Linker thinks it highly suspect:
What is so galling about the president’s pending circumvention of federal immigration law is that the White House hasn’t even attempted to justify it on grounds of necessity — no doubt because any effort to do so would be risible. The nation obviously faces no immigration emergency that could possibly justify the kind of extralegal action that Obama is contemplating. Cultivating a new constituency for the Democratic Party certainly doesn’t rise to that level, but neither does a big-hearted attempt to stop often cruel deportations of individuals and families residing in this country illegally.
Along the same lines, Douthat hits back at the argument that Obama’s actions don’t matter because they can be reversed by the next president:
As long as the United States elects its chief executives it will always be true that one president’s unilateral policy move can be theoretically reversed by the next one. But that reality doesn’t really tell us much of anything about whether a particular moves claims too much power for the executive branch itself.
Even in the fairly unlikely event that Chris Christie or Marco Rubio cancels an Obama amnesty, that is, the power itself will still have been claimed and exercised, the line rubbed out and crossed; the move will still exist as a precedent, a model, a case study in how a president can push the envelope when Congress doesn’t act as he deems fit.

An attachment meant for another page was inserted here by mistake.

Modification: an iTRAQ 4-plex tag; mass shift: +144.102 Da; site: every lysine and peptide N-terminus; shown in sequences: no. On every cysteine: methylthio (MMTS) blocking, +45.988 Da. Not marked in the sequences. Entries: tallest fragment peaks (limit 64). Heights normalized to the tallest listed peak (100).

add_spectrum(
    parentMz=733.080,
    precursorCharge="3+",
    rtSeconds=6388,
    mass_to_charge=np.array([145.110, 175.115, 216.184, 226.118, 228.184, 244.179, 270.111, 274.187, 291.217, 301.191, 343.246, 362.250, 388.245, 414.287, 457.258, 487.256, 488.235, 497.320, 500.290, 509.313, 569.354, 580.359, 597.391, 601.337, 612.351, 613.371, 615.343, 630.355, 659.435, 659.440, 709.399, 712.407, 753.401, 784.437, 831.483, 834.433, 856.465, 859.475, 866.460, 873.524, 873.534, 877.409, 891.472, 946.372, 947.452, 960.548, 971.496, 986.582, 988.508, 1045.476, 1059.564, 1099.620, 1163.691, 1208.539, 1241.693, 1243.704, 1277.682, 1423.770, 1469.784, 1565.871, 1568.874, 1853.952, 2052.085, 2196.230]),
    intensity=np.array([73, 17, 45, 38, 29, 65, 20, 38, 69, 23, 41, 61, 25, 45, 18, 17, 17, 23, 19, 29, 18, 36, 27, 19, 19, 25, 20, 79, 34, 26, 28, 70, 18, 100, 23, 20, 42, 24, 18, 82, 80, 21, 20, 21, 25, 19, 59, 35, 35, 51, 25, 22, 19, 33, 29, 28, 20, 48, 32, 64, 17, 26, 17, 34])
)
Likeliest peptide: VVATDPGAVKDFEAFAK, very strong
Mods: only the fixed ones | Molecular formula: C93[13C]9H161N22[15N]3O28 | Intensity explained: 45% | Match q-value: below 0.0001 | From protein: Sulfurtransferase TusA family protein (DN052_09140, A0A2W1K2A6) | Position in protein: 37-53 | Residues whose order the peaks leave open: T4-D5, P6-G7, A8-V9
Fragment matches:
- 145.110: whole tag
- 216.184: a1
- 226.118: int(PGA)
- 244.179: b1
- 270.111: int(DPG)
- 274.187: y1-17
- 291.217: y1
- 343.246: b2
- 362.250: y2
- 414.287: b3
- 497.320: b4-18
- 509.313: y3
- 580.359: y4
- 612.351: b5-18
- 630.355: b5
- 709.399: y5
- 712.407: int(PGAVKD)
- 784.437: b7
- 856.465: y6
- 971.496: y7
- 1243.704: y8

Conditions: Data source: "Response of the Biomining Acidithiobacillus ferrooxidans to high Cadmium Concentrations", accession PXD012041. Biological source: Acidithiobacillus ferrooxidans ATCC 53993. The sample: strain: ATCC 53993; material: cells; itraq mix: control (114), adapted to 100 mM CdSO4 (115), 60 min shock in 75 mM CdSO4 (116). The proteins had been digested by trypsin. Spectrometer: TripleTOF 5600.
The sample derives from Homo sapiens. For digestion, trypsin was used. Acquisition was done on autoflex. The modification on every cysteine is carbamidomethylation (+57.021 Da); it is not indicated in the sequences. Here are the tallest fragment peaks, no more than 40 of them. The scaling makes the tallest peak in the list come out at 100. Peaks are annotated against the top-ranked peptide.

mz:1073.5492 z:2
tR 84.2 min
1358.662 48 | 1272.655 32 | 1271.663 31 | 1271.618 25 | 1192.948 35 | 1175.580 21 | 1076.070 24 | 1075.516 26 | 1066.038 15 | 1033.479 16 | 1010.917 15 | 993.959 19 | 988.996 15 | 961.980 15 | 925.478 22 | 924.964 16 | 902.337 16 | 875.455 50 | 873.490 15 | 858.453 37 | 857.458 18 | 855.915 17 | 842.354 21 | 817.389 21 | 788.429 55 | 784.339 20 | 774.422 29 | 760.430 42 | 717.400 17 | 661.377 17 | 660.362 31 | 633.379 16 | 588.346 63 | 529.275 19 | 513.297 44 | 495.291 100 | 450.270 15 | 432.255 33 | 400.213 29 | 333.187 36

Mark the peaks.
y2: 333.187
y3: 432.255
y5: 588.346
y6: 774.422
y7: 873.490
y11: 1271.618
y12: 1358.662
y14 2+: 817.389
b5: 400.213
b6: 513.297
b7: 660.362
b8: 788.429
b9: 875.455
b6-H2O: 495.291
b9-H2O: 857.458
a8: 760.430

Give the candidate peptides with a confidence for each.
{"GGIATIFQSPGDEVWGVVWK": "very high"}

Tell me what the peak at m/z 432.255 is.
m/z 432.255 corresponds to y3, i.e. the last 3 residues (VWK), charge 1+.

Which is why it would have unreasonable to expect, say, liberal and libertarian critics of George W. Bush’s expansive claims of wartime authority to be mollified by being told: “Don’t worry, when you elect a president, you can run Guantanamo and the black sites and the N.S.A. the way you want, so stop complaining and just focus on the next election.” Those critics did focus on the next election, and in 2008 they won it, and put a liberal constitutional lawyer in the Oval Office in Bush’s stead. But in the end the Bush administration created precedents and facts on the ground that his notionally civil libertarian successor just accepted, and claimed powers that a liberal president has often (if oh-so-reluctantly) exploited to the hilt
Benjamin Wittes fails to see what laws Obama is breaking:
Republicans are tossing around all sorts of rhetoric about Obama’s decision to proceed unilaterally. John Boehner has floated the idea of litigating the matter. Some Republicans have described such an “amnesty” as a constitutional crisis. Some have even talked about impeachment. All of that assumes, of course, that the coming action is illegal, that the statute itself doesn’t give Obama authority to decide to stay his hand with respect to lots of deportations. Yet I have seen no news story or legal analysis that contains an actual argument to that effect. …
Obama himself has sown doubt about this own authority to effectuate this policy outcome without congressional involvement—stating in the past that he would love to do it, but did not think he had the legal authority. But at least as I read the relevant provisions of the Immigration and Naturalization Act, the statute actually gives him wide discretion to decline to deport non-criminal aliens who are legally deportable. Specifically, it contains no directive requiring the administration to pursue garden variety deportation cases. In fact, it has very little to say at all—except with respect to aliens who have committed crimes—about what happens if the President just doesn’t feel like deporting people. That silence seems to me to convey the authority not to act, both in the case of an individual whose circumstances authorities find compelling and also in the case of five million people whose circumstances authorities find compelling or whose status authorities choose for policy reasons to regularize.